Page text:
The founder of a high-profile group seeking to weaken teacher tenure laws refuses to reveal who is funding her efforts, despite her organization's stated aim to "bring transparency" to education policymaking. Campbell Brown, a former CNN news anchor who founded the Parents Transparency Project and the Partnership for Educational Justice, rejected the request for details about her funders during her appearance on "The Colbert Report" Thursday night to discuss a new lawsuit.
The suit aims to get New York courts to mimic a recent court ruling in California, which weakens union-negotiated teacher tenure laws. Brown said her group is "helping and supporting" the lawsuit, which was filed this week. Asked who is funding her group, Brown told show-host Stephen Colbert: "I’m not going to reveal who the donors are." She defended her secrecy on the grounds that critics "are also going to go after people who are funding this."
As Brown keeps the identity of her financial backers under wraps, her organization describes itself as a group "whose mission is to bring transparency" to education policymaking.
Politico has reported that under current law, Department of Labor rules require unions to "disclose more than many political groups about their internal operations," funding and expenditures. By contrast, many political groups seeking to limit teachers unions' workplace rights and replace traditional public schools with privately run, union-free charter schools have been able to keep the identity of their benefactors shrouded in secrecy, though periodic leaks have shed at least some light on the funders.
For example, the most prominent opponent of the teachers union, Students First, has rejected requests for a list of its donors. Yet thanks to a Pennsylvania lobbying disclosure law, the Huffington Post in 2012 was able to report that "New Jersey hedge funder and Romney backer David Tepper and the Texas-based Laura and John Arnold Foundation [are] among the largest donors" to the organization. Additionally, the board of Students First includes hedge fund billionaire Paul Tudor Jones, News Corp. education-technology executive Joel Klein, and Dan Senor, Brown's husband, who previously served as the Bush-appointed spokesperson for the Coalition Provisional Authority in Iraq.
Likewise, in New Jersey, WNYC reported that a group called the Committee For Our Children's Future spent millions on ads promoting Republican Gov. Chris Christie's education agenda, while the funders of the ads remained anonymous. WNYC later reported that television station filings revealed that the group used the "same ad buyers Christie used for his 2009 campaign for governor," and that the contact address for the group could "be traced back to Kevin F. Feeley, a Christie donor whose son has worked for Christie as an intern." The radio station also reported that the documents linked the ads to a Republican consulting firm that had done work for former GOP presidential nominee John McCain. Christie has pushed for more privately run charter schools in New Jersey.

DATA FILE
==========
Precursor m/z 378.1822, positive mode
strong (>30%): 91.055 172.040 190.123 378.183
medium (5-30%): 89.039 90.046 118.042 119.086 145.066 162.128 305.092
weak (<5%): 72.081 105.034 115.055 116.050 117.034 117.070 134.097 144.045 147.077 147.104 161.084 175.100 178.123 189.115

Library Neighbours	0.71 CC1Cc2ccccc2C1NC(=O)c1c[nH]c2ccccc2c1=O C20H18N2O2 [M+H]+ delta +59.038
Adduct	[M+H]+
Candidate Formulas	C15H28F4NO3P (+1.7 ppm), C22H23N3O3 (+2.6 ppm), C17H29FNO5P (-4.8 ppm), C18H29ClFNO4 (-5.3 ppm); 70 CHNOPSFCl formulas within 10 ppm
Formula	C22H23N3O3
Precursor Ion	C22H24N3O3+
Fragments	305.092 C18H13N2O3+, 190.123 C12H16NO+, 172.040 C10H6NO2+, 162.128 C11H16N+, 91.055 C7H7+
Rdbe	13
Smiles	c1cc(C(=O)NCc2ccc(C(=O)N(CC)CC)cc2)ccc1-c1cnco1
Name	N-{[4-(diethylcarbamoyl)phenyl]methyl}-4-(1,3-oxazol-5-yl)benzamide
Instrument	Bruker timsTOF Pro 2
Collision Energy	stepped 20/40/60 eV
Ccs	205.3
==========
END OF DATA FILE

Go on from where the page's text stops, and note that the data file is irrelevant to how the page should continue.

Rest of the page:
Though Brown refuses to release details about her financial benefactors, Mother Jones in late 2013 reported that the Parents Transparency Project worked with a Republican consulting firm that employs Mike Murphy, a former Romney strategist, and Mark Dion; a former chief of staff to Sen. Pat Toomey, R-Pa.; and Evan Kozlow, former deputy director of the National Republican Congressional Committee.
In pushing New York state courts to follow California's recent Vergara decision, Brown recently established a group called the Partnership for Educational Justice. That organization's website does not name its funders, but it does disclose that Joe Williams is a board member. Williams serves concurrently as the executive director of a group called Democrats for Education Reform. The New York Times has reported that the group is backed by major hedge fund managers.
Public school advocates have argued that with the education sector becoming a multibillion-dollar business, Wall Street executives have a financial profit motive for investing heavily in the education policy debate. Meanwhile, unions such as the American Federation of Teachers have encouraged pension trustees managing public school teachers' retirement savings to consider divesting from the Wall Street firms that financially support the campaign to privatize schools. According to Politico, that campaign now involves top confidantes of President Obama, who recently established a public relations firm to do battle against teachers unions.
IBTimes contacted the Partnership for Educational Justice requesting comment from Brown. No reply had been received as of publication time.